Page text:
Any Illinois nursing home neglect attorney understands that one of the most common (and dangerous) forms of accident that can strike in a facility is a fall. Many residents are in frail condition or have unique vulnerabilities that make even a single fall potentially life-threatening. Illinois nursing home falls are capable of two levels of harm. The fall itself can cause immediate physical complications-such as broken bones and torn muscles. In addition, those initial problems often led to secondary complications. Older community members are often not capable of healing as quickly as they use to. Accidents that they might have bounced back from when they were younger could cause a spiral downward.
All possible causes of nursing home falls should be understood and guarded against. For example, Medline Plus recently discussed new research which explains that certain types of antidepressants may cause residents to have an increased risk of falling. Specifically, residents who start taking non-SSRI antidepressants are significantly more likely to fall in the early stages of using the new medication. Non-SSRI antidepressants are those not known as “selective serotonin reuptake inhibitors.” The study was conducted by the Institute for Aging Research and found that the increase risk applied both to those taking the drugs for the first time as well as to those who are given an increased dose of the non-SSRI antidepressant.
The findings were reached after examining information about over 1,100 nursing home residents who had fallen at their facility. Those who had taken the medication experienced 500% more falls than those who had not. Clearly, this news suggests that nursing homes need to more closely monitor those who are taking this medication. Employees should avoid making major changes to the schedule of residents who are exposed to this risk. Extra attention should also be paid to these individuals to determine if particular daily activities need to be curbed at the time when the increased risk is most apparent.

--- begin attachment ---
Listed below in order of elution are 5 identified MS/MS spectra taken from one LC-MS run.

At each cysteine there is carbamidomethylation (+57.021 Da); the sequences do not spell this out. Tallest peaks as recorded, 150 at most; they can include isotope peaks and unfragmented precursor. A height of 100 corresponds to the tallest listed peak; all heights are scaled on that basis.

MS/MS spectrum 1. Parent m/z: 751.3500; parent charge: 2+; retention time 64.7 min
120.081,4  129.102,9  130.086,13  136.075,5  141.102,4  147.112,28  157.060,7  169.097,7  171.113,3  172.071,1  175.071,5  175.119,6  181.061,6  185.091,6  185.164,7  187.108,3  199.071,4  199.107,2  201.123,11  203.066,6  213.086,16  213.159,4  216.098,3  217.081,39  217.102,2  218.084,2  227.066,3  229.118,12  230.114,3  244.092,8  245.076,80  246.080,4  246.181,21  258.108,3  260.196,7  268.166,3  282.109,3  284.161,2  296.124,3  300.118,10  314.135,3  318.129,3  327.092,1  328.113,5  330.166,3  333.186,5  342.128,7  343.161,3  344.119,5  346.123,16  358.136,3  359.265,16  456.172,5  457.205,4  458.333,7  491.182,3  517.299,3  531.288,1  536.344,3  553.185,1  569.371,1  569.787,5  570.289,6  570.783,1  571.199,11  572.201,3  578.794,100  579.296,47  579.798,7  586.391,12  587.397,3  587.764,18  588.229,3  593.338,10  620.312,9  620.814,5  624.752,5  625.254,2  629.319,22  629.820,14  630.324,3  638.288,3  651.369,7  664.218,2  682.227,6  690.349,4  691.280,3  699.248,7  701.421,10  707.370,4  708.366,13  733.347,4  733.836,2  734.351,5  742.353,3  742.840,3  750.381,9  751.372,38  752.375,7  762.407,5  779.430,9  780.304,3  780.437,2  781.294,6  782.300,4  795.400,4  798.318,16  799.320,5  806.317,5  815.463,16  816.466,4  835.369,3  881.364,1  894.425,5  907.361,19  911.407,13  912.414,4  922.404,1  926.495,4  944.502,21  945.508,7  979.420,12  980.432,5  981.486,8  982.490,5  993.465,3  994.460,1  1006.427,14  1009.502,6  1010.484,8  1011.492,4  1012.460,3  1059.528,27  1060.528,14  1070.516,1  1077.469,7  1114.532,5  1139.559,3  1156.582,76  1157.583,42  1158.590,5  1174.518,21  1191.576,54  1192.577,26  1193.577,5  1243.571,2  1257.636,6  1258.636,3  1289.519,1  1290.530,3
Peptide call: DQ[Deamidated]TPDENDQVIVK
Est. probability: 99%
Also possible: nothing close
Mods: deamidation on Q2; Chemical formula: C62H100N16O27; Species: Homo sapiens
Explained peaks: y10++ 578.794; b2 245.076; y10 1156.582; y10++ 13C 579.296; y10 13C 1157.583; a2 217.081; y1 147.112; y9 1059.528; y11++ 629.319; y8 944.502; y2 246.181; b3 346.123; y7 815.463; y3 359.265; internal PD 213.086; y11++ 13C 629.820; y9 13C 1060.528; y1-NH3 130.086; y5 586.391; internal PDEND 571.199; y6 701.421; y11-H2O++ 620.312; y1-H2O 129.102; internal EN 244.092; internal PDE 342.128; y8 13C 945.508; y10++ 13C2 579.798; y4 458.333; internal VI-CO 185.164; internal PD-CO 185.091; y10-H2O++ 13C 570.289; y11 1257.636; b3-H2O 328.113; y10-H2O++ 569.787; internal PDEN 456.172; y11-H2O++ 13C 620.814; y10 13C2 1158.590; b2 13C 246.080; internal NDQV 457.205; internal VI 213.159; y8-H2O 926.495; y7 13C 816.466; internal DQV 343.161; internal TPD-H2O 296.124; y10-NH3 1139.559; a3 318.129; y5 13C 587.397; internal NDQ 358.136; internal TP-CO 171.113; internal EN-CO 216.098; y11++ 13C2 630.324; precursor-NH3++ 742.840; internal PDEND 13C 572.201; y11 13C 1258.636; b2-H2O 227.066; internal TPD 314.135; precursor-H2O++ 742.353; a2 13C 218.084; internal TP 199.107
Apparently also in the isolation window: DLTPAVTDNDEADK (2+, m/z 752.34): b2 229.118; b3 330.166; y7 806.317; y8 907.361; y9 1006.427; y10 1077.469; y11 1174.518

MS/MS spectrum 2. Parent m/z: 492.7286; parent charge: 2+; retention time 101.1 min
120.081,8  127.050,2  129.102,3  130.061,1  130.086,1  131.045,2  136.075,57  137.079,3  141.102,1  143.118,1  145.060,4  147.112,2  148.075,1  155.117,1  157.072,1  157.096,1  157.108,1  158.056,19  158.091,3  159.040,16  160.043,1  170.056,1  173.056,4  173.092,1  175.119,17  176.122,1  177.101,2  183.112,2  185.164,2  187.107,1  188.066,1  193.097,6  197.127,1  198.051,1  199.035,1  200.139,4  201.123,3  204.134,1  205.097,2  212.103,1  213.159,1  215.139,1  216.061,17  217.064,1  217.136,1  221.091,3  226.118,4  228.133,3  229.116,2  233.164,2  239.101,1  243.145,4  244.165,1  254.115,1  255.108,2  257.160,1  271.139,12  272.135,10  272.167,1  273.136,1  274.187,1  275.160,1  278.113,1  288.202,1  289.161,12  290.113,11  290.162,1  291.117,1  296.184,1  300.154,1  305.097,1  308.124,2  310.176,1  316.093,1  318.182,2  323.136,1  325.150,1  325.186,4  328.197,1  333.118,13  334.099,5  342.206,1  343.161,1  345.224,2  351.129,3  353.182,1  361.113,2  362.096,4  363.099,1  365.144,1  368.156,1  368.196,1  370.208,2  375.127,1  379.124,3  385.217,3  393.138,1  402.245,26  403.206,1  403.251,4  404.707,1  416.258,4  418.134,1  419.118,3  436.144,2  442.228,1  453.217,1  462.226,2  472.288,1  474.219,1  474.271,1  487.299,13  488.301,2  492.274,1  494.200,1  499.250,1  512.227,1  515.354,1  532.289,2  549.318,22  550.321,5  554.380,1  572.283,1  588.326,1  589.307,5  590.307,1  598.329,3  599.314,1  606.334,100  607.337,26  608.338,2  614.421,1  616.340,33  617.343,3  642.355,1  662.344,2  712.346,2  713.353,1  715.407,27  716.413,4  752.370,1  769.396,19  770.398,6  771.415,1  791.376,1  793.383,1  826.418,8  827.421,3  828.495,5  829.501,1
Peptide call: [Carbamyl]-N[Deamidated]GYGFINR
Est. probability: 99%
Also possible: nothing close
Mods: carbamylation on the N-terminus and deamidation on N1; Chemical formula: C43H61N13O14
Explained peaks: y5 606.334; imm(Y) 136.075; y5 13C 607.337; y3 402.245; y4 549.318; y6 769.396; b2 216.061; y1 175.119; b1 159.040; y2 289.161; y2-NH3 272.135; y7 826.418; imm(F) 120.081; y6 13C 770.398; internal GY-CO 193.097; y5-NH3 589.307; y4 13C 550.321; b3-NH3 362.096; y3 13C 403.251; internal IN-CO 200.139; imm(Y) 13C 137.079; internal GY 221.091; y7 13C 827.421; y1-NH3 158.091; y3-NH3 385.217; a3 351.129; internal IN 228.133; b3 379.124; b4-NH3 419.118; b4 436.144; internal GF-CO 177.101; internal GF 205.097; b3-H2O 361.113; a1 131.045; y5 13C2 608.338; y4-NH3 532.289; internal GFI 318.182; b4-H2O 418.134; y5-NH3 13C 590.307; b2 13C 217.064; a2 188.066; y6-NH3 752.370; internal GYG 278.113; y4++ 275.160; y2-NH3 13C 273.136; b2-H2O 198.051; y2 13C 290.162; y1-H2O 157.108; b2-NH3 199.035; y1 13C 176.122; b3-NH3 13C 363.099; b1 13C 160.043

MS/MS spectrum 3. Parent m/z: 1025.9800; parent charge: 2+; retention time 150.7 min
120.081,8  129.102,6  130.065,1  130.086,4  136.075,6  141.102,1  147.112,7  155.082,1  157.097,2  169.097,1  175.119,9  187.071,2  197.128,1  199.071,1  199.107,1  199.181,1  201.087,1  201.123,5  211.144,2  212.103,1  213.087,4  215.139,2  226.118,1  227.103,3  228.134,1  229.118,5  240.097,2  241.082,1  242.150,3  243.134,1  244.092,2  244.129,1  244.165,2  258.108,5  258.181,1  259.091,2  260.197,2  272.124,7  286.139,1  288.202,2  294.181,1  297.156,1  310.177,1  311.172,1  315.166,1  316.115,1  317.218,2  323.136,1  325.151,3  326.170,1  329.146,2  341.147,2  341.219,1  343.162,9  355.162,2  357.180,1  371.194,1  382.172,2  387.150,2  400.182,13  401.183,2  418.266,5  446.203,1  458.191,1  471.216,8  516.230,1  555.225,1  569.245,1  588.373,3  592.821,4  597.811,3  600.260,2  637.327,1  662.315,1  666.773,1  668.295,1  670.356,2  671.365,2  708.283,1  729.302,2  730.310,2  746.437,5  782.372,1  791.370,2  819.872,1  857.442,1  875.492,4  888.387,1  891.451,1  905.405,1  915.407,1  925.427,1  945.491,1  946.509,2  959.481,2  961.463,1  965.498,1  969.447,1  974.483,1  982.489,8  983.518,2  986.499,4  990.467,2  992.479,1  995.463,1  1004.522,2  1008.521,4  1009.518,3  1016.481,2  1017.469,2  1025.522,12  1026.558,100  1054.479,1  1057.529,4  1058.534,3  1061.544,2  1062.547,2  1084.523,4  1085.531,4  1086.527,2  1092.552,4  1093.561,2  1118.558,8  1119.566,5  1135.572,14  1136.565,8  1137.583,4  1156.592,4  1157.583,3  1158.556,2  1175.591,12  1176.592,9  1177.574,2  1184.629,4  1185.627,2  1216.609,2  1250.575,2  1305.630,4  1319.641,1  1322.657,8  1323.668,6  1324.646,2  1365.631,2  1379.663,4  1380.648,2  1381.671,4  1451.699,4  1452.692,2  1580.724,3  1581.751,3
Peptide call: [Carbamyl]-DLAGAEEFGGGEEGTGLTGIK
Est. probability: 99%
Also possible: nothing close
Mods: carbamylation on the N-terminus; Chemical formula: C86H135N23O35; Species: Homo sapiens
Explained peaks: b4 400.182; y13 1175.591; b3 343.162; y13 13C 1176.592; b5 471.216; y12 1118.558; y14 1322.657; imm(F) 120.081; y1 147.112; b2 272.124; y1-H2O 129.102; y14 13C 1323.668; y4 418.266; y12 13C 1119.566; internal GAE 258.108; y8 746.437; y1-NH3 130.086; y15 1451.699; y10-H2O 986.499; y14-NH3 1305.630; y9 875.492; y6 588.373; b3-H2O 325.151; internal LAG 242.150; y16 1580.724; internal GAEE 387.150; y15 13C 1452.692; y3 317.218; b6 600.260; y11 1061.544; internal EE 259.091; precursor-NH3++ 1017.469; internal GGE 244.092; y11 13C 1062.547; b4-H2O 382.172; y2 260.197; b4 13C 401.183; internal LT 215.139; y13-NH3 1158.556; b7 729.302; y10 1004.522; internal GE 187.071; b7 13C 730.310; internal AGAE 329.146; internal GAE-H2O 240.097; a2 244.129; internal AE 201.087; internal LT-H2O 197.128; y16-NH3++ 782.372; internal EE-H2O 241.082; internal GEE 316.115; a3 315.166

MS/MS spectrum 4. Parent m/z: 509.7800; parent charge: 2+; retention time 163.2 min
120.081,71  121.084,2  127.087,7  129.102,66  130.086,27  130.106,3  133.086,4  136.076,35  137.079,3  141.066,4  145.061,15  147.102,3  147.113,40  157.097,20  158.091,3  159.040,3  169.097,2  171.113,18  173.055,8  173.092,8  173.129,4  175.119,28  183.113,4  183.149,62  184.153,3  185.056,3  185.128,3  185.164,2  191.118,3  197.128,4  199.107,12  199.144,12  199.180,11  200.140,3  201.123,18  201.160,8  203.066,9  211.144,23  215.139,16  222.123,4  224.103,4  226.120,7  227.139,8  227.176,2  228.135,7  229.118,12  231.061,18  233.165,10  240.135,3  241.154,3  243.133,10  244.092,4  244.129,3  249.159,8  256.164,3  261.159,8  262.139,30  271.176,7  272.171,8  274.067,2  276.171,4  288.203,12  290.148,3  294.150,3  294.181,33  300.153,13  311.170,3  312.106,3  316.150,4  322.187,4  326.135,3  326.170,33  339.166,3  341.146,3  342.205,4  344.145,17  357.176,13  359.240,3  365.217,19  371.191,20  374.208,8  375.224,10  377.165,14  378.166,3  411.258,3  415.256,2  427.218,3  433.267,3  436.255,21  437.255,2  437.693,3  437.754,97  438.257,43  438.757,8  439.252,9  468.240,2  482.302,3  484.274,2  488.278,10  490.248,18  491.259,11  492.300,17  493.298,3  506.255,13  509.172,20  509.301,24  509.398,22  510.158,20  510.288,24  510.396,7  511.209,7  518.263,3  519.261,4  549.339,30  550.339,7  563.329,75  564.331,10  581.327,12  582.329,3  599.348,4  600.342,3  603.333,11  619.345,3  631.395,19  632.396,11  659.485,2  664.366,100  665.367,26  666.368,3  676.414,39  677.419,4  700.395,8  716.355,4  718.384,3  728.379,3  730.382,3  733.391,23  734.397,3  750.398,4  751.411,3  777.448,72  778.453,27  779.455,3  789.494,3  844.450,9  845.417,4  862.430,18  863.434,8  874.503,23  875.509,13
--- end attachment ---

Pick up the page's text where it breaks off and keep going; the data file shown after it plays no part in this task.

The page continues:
Researchers have a variety of theories that explain why the increased fall risk is found with non-SSRI drug use. First, there may be serious cognitive and motor effects specifically caused by the drugs that make it more difficult for residents to move safely. In addition, certain non-SSRIs are associated with a condition known as postural hypotension-a dramatic blood pressure decrease caused when a resident stands up. Finally, some experts have found basic sedation and coordination problems with all non-SSRI antidepressants.
Our Illinois nursing home fall attorneys believe that all facilities must take this and similar research into account when they conduct planning in order to prevent falls. The consequences of these accidents are unmistakable, and so proper preventative measures must be part of all safe practices. If a loved one has been injured in one of these falls, it is important to contact a legal professional to discover if the fall should have been prevented. In many cases it is only through legal discovery devices that families are capable of learning the truth about the care provided to their loved one in an area nursing home.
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